Shots from the movie tend to corroborate the bridge location. This screen shot looking toward the northeast includes a nice clue among the background hills.

First, note the position of the Chinese bridge and fake rocks.

Notice the distinctive group of background hills highlighted here.

These are the same hills in a recent photo taken from the Footholds area, where the bridge once stood.

One noteworthy change in the landscape since 1926 is that this hill no longer exists, having been leveled around the time of construction of the 118 Freeway in the 1960s. The "stump" of the hill now is home to condominiums and a large apartment complex just north of the freeway.

A close shot of the bridge, again looking toward the northeast, includes a glimpse of a rock tower that stood just beyond the bridge, visible near the top center of this shot.

This tower is a rock feature that remains in place today. I call the rock "Minisub" in my research, based on its appearance from a different angle, as I will explain below.

This is Minisub today, from pretty much the same angle seen in "Tell It to the Marines." As you can see, not much of the rock is visible now from this angle.

Looking toward the west, Minisub takes on the appearance — to me, anyway — of a miniature submarine. I tossed around the idea of calling it the Yellow Submarine, but "Minisub" was more efficient — and the name has stuck.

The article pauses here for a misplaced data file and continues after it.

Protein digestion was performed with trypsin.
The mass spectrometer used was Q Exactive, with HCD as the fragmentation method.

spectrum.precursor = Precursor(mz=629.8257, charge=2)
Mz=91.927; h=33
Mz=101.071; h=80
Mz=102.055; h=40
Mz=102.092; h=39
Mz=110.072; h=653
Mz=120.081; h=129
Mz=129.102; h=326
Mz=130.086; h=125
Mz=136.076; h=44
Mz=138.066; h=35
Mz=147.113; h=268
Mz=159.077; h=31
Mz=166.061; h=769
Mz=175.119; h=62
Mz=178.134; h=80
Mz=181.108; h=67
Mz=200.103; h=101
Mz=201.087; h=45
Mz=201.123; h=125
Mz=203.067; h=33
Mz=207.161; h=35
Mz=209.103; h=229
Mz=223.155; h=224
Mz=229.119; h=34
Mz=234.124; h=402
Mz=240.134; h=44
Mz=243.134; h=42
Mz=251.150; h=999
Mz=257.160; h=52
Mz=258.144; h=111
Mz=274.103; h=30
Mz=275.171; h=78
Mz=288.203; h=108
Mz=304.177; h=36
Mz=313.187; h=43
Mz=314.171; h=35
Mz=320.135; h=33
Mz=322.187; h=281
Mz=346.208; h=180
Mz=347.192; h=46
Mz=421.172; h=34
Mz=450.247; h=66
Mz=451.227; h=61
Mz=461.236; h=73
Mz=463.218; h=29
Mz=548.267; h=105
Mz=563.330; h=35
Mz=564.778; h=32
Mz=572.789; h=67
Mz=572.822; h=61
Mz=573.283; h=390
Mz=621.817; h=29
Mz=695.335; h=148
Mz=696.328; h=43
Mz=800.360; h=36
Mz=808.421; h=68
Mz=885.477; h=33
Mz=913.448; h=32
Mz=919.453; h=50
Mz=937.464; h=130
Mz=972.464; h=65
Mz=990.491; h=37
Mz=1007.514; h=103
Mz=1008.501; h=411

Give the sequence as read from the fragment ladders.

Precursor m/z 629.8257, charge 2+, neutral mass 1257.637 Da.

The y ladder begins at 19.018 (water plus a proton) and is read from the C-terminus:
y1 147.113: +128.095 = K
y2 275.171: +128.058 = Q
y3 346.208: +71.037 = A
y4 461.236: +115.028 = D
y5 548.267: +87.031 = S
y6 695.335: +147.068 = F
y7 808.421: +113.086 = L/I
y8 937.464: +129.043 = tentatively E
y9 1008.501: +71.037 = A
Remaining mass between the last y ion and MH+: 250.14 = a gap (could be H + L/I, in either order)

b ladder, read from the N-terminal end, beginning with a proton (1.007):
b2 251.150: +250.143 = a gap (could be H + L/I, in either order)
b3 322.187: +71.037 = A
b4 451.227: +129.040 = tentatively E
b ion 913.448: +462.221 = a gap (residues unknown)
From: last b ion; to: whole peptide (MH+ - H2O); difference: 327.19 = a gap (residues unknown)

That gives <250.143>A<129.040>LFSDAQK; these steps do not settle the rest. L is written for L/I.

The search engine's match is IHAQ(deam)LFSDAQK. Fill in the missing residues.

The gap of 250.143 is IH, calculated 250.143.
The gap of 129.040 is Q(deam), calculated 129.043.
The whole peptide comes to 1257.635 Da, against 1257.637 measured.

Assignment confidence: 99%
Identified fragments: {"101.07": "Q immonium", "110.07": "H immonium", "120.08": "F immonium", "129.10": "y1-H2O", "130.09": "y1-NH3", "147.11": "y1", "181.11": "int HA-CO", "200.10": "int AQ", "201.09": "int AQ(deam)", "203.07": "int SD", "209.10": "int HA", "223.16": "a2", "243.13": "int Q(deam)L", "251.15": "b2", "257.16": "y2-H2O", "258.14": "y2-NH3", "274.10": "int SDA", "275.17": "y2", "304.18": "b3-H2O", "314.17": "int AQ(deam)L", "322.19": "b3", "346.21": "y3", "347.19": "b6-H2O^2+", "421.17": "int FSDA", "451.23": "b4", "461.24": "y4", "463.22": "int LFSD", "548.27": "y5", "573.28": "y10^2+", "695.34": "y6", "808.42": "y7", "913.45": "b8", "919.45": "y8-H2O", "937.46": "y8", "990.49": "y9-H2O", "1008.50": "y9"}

Minisub can be spotted in the bird's-eye view, not far from where the bridge and fake rocks were located. It lines up with the eastern edge of the bridge, just as it should based on the screen shot.

Zooming in on the key area of the bird's-eye view, we can see that this layout provides a nice flat "staging area" between Minisub and the fake rocks that could have been used to help organize the Marines as they prepared to march over the bridge.

Turning again to the matte shot, details can be found in the top left corner that shed further light on the location of the bridge, the staging area and the fake rocks.

This zoomed-in version of the matte shot reveals that Minisub, along with a distinctive tilted rock nearby, can be seen in the photo. Both of these rocks can still be found on the grounds of the former Iverson Movie Ranch.

Minisub, photographed in 2011

The overgrowth of foliage in recent years makes it difficult to duplicate the angle seen in the matte shot, but this relatively recent photo of Minisub from a similar angle should provide enough detail to match it up with the portion of the rock appearing in the matte shot.

The tilted rock, as it appears today

Similarly, a modern-day photo of the unnamed tilted rock, taken from a similar but not exact angle, is a pretty good match for the matte shot.

The tilted rock is a little hard to make out in this shot from 2009, as it's positioned directly in front of Minisub.